A DRUNKEN nuisance with 130 convictions was so drunk officers had to carry him to the police car as he told magistrates 'I've only had two cans today!'

Carl Bainbridge (also sometimes spelt Karl), spat on the seat of the police car when he woke up. However, he said he could not remember the incidents at Pershore railway station or his arrest - all he remembered was waking up at Worcester Police Station.

He admitted being drunk and disorderly at Pershore Railway Station on December 4 last year when he appeared before magistrates in Worcester.

The chairman of the bench confessed magistrates did not know what to do with Bainbridge who has 130 previous convictions, mainly for being drunk and disorderly or for breaching a criminal behaviour order, a draconian order designed to curb his offending and protect the public.

When asked if things were improving, Bainbridge of Betjeman Close, Pershore said: "Slightly. Slowly. Slowly. I have only had two cans today."

He told magistrates he was getting help from Cranstoun, a service offering drug or alcohol rehabilitation, to tackle his drinking.

The defendant, who is subject to a criminal behaviour order, said: "I can remember being in Worcester with my girlfriend that day. I can't remember getting the train. I must have been going home to Pershore. Next thing I know, I came around in the police station the next morning."

Ralph Robyns-Landricombe, prosecuting, said police received a call that the defendant had been 'drinking, aggressive, swearing and being a nuisance at Pershore train station'.

However, by the time officers had arrived, Bainbridge had fallen asleep. "Waking Mr Bainbridge was a struggle. When woken he was drunk. His eyes were glazed, he was slurring his speech and he could not stand due to his intoxication. Officers had to physically carry Mr Bainbridge to the marked car after his arrest" said Mr Robyns-Landricombe.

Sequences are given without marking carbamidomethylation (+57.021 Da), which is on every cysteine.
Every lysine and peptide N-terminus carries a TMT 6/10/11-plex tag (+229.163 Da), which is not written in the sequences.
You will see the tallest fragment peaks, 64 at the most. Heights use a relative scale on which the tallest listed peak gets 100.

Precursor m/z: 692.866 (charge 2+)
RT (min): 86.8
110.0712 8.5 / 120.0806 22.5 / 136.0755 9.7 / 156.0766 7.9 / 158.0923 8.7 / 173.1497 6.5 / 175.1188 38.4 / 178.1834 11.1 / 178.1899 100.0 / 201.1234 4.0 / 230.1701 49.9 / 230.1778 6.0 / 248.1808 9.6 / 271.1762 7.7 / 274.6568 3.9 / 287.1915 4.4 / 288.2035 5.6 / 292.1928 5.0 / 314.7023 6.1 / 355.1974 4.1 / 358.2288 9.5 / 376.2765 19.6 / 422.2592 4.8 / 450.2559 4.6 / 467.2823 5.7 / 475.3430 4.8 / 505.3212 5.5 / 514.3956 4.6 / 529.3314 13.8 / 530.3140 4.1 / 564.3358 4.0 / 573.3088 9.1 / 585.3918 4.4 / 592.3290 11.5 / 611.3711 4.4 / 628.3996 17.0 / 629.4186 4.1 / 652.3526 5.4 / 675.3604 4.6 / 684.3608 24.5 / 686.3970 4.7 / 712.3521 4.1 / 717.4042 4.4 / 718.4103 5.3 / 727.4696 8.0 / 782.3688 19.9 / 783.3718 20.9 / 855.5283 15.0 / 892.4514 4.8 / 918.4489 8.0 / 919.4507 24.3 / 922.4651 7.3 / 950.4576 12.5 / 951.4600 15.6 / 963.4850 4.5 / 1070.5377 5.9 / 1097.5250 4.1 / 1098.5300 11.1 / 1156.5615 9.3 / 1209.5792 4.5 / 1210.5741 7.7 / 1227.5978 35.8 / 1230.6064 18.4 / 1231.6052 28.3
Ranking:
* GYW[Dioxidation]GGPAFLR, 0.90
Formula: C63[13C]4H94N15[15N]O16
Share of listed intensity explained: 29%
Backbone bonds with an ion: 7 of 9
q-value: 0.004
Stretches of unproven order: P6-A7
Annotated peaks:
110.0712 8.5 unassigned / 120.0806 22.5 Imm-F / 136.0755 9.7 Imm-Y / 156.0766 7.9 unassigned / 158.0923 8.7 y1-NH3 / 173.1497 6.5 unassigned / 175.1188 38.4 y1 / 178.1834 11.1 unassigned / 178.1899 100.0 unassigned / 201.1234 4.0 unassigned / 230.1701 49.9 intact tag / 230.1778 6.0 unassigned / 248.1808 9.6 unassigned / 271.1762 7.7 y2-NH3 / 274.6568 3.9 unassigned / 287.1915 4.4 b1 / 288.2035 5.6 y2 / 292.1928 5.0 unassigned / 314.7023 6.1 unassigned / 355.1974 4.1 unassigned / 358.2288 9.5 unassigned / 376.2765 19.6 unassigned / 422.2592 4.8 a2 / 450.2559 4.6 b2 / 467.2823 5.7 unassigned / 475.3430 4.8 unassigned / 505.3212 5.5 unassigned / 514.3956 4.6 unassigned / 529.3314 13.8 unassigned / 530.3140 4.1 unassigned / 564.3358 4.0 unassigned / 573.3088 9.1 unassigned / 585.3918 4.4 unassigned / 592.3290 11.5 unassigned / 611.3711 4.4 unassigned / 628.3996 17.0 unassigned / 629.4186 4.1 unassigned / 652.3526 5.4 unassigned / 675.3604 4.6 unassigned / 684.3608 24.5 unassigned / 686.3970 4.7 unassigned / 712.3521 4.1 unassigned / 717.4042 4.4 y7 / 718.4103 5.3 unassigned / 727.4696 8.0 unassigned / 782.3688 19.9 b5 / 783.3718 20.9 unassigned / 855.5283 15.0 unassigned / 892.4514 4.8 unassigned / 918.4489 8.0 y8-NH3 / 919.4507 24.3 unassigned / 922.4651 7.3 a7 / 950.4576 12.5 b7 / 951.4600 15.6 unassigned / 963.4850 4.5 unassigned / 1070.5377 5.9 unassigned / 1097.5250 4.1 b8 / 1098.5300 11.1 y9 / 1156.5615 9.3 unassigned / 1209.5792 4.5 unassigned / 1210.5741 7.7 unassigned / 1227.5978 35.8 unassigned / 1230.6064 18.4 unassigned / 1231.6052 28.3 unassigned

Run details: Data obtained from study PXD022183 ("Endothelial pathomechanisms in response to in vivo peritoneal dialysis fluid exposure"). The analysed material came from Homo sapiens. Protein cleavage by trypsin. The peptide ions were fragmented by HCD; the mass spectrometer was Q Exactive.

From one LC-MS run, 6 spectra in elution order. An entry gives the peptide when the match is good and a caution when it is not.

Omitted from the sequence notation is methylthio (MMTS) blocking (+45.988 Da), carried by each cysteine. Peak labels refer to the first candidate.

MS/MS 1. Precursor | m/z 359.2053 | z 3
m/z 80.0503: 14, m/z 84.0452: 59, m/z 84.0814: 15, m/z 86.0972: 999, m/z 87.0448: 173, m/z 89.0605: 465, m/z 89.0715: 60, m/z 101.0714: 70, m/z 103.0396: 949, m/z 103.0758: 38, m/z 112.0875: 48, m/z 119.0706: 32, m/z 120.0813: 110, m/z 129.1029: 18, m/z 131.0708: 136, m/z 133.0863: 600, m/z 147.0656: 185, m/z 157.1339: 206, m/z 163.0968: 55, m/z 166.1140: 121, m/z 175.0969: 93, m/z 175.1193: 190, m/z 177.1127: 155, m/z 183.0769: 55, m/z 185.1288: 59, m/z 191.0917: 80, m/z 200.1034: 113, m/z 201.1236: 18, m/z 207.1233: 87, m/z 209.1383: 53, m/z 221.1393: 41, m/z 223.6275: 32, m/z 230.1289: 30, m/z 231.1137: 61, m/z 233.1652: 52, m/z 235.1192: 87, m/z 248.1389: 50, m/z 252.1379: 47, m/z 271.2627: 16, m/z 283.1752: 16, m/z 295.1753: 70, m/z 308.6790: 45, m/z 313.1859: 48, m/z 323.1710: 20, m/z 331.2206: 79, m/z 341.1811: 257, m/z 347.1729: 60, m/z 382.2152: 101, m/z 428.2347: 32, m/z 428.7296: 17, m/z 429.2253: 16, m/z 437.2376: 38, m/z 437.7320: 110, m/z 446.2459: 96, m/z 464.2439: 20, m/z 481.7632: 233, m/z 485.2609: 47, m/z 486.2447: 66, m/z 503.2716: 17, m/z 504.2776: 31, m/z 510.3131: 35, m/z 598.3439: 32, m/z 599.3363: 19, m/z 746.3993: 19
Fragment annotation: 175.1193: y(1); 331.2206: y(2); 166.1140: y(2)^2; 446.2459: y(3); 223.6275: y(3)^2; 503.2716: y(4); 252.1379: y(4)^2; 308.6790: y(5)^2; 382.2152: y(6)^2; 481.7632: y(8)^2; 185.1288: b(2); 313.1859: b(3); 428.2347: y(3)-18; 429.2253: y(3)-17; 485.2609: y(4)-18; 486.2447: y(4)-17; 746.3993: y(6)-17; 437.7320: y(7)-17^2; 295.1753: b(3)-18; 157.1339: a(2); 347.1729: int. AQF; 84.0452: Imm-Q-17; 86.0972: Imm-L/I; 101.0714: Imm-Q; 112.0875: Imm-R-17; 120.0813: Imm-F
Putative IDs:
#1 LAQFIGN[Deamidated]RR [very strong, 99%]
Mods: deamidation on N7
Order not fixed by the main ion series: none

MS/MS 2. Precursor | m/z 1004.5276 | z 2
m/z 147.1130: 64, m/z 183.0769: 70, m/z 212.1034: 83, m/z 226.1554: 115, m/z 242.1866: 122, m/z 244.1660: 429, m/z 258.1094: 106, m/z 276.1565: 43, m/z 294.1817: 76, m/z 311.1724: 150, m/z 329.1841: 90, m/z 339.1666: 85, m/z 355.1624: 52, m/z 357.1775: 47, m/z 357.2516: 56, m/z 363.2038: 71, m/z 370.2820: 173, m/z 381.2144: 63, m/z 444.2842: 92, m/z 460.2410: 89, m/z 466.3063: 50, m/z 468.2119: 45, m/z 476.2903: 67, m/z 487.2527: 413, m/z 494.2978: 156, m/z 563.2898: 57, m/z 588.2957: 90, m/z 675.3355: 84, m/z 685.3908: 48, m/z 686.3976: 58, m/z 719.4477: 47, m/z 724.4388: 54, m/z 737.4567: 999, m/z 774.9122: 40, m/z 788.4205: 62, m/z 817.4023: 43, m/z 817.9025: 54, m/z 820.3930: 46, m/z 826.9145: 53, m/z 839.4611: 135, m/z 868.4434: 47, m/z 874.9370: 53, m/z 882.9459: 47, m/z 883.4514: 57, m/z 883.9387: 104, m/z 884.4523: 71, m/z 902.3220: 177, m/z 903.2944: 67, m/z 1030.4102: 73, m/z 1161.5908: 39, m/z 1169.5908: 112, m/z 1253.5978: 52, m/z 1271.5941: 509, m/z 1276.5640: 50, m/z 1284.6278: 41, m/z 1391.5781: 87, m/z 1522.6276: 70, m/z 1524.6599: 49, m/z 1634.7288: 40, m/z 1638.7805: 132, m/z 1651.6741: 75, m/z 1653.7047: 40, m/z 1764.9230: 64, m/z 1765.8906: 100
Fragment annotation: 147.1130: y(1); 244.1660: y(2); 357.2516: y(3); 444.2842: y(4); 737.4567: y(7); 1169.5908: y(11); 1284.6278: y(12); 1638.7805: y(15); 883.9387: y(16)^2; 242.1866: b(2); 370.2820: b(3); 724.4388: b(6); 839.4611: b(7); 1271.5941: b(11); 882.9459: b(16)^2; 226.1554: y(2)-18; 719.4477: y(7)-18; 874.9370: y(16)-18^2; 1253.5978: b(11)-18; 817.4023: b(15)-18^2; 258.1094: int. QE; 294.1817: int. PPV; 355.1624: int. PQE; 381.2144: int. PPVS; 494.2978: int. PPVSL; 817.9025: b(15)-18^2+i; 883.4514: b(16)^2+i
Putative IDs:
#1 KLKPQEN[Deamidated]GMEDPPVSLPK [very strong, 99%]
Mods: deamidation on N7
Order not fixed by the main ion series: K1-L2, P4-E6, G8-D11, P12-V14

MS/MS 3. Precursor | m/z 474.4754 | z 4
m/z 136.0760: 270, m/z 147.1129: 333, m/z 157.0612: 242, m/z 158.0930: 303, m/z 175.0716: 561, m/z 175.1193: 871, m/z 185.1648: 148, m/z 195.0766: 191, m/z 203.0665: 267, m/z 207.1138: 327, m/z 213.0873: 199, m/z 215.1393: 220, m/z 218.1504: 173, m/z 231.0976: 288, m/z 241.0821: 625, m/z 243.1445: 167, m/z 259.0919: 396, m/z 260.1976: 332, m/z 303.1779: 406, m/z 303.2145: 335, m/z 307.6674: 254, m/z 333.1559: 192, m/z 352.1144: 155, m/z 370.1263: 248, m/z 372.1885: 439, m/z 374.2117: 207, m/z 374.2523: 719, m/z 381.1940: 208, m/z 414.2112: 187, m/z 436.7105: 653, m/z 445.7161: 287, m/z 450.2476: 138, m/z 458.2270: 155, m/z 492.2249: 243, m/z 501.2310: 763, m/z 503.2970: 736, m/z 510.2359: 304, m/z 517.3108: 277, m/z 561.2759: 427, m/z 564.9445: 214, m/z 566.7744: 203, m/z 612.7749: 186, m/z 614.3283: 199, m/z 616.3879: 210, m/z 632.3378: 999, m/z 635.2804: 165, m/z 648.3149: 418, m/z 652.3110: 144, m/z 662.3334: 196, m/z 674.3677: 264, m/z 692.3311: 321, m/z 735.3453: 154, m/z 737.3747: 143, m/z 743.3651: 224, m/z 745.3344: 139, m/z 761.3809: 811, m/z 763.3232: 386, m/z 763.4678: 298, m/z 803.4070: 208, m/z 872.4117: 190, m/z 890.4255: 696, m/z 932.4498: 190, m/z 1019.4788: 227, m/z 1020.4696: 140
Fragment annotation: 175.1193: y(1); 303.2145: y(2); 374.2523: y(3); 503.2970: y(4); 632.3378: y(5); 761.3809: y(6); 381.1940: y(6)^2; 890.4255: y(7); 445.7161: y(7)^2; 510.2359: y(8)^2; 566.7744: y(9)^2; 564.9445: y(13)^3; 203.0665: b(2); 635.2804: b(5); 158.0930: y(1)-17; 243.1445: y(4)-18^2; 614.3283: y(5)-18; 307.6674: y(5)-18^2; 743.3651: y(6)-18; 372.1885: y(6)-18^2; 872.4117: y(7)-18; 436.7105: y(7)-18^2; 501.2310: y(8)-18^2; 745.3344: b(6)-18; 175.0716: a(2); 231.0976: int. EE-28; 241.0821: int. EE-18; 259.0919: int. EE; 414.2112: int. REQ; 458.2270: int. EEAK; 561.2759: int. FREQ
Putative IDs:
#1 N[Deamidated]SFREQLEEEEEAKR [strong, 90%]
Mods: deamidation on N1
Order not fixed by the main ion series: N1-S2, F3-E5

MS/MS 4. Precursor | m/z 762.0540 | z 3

When he came around, Bainbridge began spitting on the floor of the police car and on the officer's seat, the prosecutor said.

Trevor Higginbotham, the chairman of the bench, said: "There's very little we can do. It's certainly not the crime of the century. It's something you are attempting to deal with. Of course, it becomes a nuisance to the police and a nuisance to the public. You have obviously served time in prison for the exact same thing."

He urged Bainbridge to continue his rehabilitation work with Cranstoun before he added: "Hopefully you won't add to the previous convictions you have got already. There's little else we can say."

Bainbridge, because of his limited means (he is on Universal Credit), was not ordered to pay costs. The bench fined him £40, reduced from £60 to reflect his early guilty plea. He was also ordered to pay a £34 victim surcharge. The money will be deducted from his benefits.